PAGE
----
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High school cliques used to be made up of the "jocks" and the "druggies." The School Board heard Tuesday that in Juneau, the cliques are one in the same.
Drug use among local high school athletes has become such a problem that one coach said she is embarrassed to travel with her team. Another told the board to visit the local halfway house, "where a bunch of our previously star athletes now reside."
More than 100 people turned out for the meeting, and most of the 40-plus who spoke were in favor of a proposed mandatory drug testing program for high school student athletes. They implored the board to start testing immediately and worry about details later.
Many said mandatory testing would be the first step to fight teen OxyContin use in Juneau. They said the cost didn't matter and a potential legal challenge didn't matter; they said they wanted the district to do something to save children from addiction.
"We've seen lives devastated, families lives going upside down, people moving out of town," said Mitch Falk. "This isn't a solution to all the ills, it's just a step in the right direction. We have to say no and this is just a step to start."
The board is considering recommendations made by a Drug Testing Task Force that was formed in June, after the board was given a 1,200-signature petition asking for mandatory testing. Many who signed are district coaches.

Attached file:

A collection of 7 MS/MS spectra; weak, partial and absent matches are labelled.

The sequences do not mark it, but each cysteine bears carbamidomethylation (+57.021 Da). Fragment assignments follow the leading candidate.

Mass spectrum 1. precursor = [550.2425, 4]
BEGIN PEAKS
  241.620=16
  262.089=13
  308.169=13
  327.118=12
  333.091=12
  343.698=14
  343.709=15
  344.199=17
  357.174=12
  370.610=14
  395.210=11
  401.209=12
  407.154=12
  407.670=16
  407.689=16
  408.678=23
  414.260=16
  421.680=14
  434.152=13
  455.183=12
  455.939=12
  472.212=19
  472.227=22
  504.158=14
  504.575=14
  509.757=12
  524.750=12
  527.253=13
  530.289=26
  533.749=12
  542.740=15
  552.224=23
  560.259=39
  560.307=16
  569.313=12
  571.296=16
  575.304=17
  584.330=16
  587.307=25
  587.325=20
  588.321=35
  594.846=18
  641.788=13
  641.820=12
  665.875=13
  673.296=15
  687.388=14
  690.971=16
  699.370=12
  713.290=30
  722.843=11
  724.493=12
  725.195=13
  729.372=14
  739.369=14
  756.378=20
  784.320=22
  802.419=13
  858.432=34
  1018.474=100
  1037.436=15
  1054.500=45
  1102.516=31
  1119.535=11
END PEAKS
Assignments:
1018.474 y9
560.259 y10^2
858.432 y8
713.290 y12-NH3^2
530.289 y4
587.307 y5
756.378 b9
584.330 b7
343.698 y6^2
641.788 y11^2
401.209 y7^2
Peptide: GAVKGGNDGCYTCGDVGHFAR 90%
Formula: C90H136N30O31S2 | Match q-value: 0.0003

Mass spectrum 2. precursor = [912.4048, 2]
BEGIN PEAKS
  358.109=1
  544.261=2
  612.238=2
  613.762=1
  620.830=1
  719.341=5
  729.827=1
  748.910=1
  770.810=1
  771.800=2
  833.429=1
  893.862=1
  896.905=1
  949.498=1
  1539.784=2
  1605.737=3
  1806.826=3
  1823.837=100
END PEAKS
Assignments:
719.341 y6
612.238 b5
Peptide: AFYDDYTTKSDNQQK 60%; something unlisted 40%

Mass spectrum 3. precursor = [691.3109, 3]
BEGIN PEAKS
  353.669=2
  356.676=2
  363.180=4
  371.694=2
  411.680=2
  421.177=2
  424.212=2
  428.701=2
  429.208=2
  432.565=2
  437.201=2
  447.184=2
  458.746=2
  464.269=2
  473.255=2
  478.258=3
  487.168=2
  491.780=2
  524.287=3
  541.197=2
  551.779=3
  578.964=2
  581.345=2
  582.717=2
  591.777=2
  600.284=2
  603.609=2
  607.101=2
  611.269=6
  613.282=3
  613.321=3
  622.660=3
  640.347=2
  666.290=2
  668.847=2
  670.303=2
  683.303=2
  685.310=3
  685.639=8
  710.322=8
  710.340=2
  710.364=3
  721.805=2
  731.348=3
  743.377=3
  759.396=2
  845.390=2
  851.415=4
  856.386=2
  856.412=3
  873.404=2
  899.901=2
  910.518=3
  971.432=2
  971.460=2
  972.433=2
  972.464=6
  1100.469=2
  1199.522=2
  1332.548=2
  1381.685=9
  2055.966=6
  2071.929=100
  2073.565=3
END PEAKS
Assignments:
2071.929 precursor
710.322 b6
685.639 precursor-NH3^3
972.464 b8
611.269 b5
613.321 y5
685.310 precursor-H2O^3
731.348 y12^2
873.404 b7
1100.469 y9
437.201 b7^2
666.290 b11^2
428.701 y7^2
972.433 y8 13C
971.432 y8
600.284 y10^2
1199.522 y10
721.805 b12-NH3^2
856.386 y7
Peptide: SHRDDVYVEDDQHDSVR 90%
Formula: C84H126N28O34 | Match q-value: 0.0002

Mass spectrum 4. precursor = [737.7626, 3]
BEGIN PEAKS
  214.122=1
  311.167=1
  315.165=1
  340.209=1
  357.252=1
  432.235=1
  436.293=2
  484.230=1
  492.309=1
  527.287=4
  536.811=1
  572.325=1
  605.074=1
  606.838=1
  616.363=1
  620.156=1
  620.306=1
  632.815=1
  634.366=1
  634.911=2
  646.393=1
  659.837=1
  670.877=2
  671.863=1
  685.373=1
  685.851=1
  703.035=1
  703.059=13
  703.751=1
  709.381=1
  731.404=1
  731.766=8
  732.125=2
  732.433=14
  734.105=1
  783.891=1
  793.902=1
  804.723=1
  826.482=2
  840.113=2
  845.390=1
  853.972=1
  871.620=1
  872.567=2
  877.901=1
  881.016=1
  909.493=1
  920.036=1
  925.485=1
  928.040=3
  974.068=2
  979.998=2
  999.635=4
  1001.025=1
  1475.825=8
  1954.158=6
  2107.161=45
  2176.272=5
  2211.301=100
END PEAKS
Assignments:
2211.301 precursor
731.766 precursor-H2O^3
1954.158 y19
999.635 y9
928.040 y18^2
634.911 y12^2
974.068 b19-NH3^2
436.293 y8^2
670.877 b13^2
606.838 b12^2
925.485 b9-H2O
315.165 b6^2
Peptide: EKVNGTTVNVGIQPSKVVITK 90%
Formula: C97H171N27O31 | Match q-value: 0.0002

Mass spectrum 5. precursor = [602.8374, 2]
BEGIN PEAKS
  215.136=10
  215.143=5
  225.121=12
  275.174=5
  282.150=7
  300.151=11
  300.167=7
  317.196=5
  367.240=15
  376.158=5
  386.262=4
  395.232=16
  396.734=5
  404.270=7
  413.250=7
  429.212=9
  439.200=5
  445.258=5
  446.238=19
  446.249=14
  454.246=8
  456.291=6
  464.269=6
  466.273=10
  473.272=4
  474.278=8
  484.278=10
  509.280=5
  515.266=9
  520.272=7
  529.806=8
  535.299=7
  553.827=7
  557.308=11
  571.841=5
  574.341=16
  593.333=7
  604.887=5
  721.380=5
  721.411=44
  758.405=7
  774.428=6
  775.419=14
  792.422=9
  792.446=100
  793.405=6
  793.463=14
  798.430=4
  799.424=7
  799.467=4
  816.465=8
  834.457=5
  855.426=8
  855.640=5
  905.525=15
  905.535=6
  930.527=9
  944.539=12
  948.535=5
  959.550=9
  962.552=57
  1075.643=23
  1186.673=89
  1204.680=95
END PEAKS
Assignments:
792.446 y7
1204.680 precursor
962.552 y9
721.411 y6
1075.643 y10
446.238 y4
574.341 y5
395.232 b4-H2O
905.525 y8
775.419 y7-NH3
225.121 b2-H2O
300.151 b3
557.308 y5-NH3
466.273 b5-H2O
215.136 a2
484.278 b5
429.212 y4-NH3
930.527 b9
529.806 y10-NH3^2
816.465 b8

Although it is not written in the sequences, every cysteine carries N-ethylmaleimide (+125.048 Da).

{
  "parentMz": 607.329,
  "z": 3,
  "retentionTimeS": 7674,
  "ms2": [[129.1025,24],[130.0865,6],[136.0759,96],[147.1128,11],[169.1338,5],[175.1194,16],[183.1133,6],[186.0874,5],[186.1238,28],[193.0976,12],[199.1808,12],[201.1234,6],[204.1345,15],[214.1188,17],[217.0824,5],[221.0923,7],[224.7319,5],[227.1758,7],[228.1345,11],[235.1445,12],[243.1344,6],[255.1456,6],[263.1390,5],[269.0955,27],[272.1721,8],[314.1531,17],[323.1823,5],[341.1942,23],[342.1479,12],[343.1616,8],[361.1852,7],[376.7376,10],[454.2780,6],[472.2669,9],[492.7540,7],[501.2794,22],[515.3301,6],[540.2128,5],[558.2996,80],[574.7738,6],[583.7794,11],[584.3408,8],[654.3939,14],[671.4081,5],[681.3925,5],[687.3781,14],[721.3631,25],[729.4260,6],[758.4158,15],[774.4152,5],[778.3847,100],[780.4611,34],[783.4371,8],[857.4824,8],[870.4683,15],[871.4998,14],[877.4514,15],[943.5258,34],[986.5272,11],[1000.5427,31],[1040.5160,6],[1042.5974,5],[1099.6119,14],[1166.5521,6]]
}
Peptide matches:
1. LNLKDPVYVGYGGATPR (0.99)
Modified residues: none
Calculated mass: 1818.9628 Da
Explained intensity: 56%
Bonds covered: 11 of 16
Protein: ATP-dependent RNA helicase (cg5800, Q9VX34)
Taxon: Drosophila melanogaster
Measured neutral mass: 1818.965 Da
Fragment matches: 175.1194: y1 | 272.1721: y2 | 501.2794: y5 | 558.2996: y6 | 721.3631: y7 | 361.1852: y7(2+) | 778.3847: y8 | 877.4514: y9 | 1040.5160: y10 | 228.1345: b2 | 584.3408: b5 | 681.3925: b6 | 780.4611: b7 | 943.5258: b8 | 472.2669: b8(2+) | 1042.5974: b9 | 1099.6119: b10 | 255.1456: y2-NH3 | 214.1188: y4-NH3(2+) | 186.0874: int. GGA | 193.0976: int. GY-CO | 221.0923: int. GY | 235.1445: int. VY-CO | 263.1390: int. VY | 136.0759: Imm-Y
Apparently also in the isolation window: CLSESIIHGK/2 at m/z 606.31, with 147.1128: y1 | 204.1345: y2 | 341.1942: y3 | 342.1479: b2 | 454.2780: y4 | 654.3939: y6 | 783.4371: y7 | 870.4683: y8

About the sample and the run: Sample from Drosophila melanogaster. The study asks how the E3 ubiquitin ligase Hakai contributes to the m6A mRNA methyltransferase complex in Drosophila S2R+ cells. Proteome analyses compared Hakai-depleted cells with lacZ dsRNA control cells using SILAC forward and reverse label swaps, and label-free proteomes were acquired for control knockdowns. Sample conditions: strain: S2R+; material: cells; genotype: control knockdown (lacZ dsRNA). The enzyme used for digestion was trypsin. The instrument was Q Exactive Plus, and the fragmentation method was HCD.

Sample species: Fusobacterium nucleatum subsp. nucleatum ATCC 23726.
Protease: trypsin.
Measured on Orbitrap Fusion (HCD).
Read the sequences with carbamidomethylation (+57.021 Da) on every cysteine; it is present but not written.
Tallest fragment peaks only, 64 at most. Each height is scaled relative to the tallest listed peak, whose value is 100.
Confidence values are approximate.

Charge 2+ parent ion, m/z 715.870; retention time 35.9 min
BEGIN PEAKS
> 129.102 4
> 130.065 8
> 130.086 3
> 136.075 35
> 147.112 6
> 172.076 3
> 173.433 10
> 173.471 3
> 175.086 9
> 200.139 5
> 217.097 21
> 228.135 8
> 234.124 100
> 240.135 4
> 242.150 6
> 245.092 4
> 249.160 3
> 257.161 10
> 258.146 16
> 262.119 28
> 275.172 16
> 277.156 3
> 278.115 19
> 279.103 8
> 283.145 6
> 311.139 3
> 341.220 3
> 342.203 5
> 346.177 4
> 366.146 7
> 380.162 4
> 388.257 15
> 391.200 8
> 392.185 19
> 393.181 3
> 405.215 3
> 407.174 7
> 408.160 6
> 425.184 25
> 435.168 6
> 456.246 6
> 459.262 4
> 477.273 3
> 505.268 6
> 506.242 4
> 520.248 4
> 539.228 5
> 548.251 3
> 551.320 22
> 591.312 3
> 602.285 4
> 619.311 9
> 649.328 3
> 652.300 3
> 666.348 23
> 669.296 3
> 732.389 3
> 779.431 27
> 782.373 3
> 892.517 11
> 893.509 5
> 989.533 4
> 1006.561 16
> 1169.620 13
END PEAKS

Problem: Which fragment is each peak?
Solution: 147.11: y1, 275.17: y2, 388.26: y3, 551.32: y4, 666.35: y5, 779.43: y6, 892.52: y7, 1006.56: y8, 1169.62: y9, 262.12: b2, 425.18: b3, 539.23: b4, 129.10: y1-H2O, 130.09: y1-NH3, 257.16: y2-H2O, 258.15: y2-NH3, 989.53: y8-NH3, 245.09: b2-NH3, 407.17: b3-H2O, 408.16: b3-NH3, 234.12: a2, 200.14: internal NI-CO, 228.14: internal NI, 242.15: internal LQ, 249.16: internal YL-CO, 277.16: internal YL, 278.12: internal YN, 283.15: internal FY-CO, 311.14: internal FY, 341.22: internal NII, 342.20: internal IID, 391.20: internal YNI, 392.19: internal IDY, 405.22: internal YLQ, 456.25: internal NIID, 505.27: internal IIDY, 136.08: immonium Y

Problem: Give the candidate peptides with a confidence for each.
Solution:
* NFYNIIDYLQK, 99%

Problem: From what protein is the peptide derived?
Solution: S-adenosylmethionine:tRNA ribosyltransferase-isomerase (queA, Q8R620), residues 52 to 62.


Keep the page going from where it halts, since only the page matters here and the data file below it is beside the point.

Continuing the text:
This spring, Juneau-Douglas High School football coach Bill Chalmers threatened to quit if the board did not institute a drug testing program.
"My heart goes out to parents up here today talking about the pain they've gone through with their kids," Chalmers said Tuesday. "My heart goes out to those kids also because our culture let them down. If we had drug testing 10 years ago, there would have been 10 years of kids who said, wait a minute, there's something wrong with this because everyone else is saying no. But we didn't have it."
Nurse practitioner Matt Jones said he is more concerned now than ever before about drug use in Juneau. His office gets a call every day from a parent concerned about their child using drugs.
Jones said implementing a testing program now would change the culture, so that kids who are freshmen and sophomores could enter their last years of high school "without having 10 to 20 friends who have been sent off for treatment or are getting injections (for addiction treatment)."
The task force met every week for seven weeks to develop the 48-page document that recommends the board immediately implement testing for high school athletes. Tobacco and alcohol would be included.
The task force also recommended a voluntary program for all high schoolers and suggested education and community outreach, but proponents who spoke Tuesday did not try to hash out details. They focused on getting the board to say yes to testing athletes.
Laurie Berg is one parent concerned about details. She said Juneau lacks therapeutic programs to treat the addicted, she didn't know who would do substance abuse assessments on kids after they tested positive, and she is worried about a legal challenge over privacy rights. She also said proposed punishments for testing positive are too strong.
Others commented that drug testing would alienate teens rather than help them.
"I think we're sending the wrong message by looking at them with a wary eye," said Will Muldoon, who works at the Empire.
The school board is scheduled to consider the drug-testing proposal on Tuesday, and could take a vote on it then.